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Analysis

The Electoral College’s Racist Origins

More than two centuries after it was designed to empower southern white voters, the system continues to do just that.

This piece was origin­ally published by the Atlantic.

Is a color-blind polit­ical system possible under our Consti­tu­tion? If it is, the Supreme Court’s evis­cer­a­tion of the Voting Rights Act in 2013 did little to help matters. While black people in Amer­ica today are not exper­i­en­cing 1950s levels of voter suppres­sion, efforts to keep them and other citizens from parti­cip­at­ing in elec­tions began within 24 hours of the Shelby County v. Holder ruling and have only increased since then.

In Shelby County’s oral argu­ment, Justice Antonin Scalia cautioned, “Whenever a soci­ety adopts racial enti­tle­ments, it is very diffi­cult to get them out through the normal polit­ical processes.” Iron­ic­ally enough, there is some truth to an other­wise fright­en­ingly numb claim. Amer­ican elec­tions have an acute history of racial enti­tle­ment­s—only they don’t priv­ilege black Amer­ic­ans.

For centur­ies, white votes have gotten undue weight, as a result of innov­a­tions such as poll taxes and voter-ID laws and outright viol­ence to discour­age racial minor­it­ies from voting. (The point was obvi­ous to anyone paying atten­tion: As William F. Buckley argued in his essay “Why the South Must Prevail,” white Amer­ic­ans are “entitled to take such meas­ures as are neces­sary to prevail, polit­ic­ally and cultur­ally,” anywhere they are outnumbered because they are part of “the advanced race.”) But Amer­ica’s insti­tu­tions boos­ted white polit­ical power in less obvi­ous ways, too, and the nation’s oldest struc­tural racial enti­tle­ment program is one of its most consequen­tial: the Elect­oral College.

Comment­at­ors today tend to down­play the extent to which race and slavery contrib­uted to the Framers’ creation of the Elect­oral College, in effect white­wash­ing history: Of the consid­er­a­tions that factored into the Framers’ calcu­lus, race and slavery were perhaps the fore­most.

Of course, the Framers had a number of other reas­ons to engin­eer the Elect­oral College. Fear­ful that the pres­id­ent might fall victim to a host of civic vices—that he could become suscept­ible to corrup­tion or cronyism, sow disunity, or exer­cise over­reach—the men sought to constrain exec­ut­ive power consist­ent with consti­tu­tional prin­ciples such as feder­al­ism and checks and balances. The deleg­ates to the Phil­adelphia conven­tion had scant concep­tion of the Amer­ican pres­id­ency—the duties, powers, and limits of the office. But they did have a hand­ful of ideas about the method for select­ing the chief exec­ut­ive. When the idea of a popu­lar vote was raised, they griped openly that it could result in too much demo­cracy. With few objec­tions, they quickly dispensed with the notion that the people might choose their leader.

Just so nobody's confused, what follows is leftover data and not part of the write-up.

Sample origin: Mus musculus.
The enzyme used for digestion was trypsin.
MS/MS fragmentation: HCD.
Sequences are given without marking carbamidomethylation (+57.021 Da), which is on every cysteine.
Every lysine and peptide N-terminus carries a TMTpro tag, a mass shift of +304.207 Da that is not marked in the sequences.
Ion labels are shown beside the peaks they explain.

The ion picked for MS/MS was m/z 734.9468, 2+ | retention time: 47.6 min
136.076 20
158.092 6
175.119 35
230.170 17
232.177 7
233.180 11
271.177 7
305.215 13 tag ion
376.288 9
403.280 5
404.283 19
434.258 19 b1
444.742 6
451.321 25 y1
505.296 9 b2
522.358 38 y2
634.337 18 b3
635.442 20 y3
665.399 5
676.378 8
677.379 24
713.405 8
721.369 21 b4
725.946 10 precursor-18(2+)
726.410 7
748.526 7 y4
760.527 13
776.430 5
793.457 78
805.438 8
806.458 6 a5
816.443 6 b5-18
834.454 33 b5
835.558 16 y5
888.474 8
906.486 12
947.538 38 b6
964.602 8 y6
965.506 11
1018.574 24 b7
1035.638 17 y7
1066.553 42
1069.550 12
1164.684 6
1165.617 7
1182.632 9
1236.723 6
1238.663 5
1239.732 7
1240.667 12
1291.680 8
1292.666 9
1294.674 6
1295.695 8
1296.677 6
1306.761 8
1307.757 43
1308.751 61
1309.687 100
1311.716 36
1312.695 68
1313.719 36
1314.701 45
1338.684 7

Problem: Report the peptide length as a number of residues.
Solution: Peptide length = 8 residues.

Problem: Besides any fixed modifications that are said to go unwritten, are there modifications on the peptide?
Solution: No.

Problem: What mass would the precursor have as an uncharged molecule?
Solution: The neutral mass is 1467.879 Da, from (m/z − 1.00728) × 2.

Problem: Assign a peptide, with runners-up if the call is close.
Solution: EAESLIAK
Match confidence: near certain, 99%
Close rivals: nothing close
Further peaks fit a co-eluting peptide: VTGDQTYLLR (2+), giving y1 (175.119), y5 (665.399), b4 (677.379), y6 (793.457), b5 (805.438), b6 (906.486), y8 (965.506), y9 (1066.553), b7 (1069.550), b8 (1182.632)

But deleg­ates from the slave­hold­ing South had another rationale for oppos­ing the direct elec­tion method, and they had no qualms about artic­u­lat­ing it: Doing so would be to their disad­vant­age. Even James Madison, who professed a theor­et­ical commit­ment to popu­lar demo­cracy, succumbed to the real­it­ies of the situ­ation. The future pres­id­ent acknow­ledged that “the people at large was in his opin­ion the fittest” to select the chief exec­ut­ive. And yet, in the same breath, he captured the senti­ment of the South in the most “diplo­matic” terms:

“There was one diffi­culty however of a seri­ous nature attend­ing an imme­di­ate choice by the people. The right of suffrage was much more diffus­ive in the North­ern than the South­ern States; and the latter could have no influ­ence in the elec­tion on the score of the Negroes. The substi­tu­tion of elect­ors obvi­ated this diffi­culty and seemed on the whole to be liable to fewest objec­tions.”

Behind Madis­on’s state­ment were the stark facts: The popu­la­tions in the North and South were approx­im­ately equal, but roughly one-third of those living in the South were held in bond­age. Because of its consid­er­able, nonvot­ing slave popu­la­tion, that region would have less clout under a popu­lar-vote system. The ulti­mate solu­tion was an indir­ect method of choos­ing the pres­id­ent, one that could lever­age the three-fifths comprom­ise, the Faus­tian bargain they’d already made to determ­ine how congres­sional seats would be appor­tioned. With about 93 percent of the coun­try’s slaves toil­ing in just five south­ern states, that region was the undoubted bene­fi­ciary of the comprom­ise, increas­ing the size of the South’s congres­sional deleg­a­tion by 42 percent. When the time came to agree on a system for choos­ing the pres­id­ent, it was all too easy for the deleg­ates to resort to the three-fifths comprom­ise as the found­a­tion. The pecu­liar system that emerged was the Elect­oral College.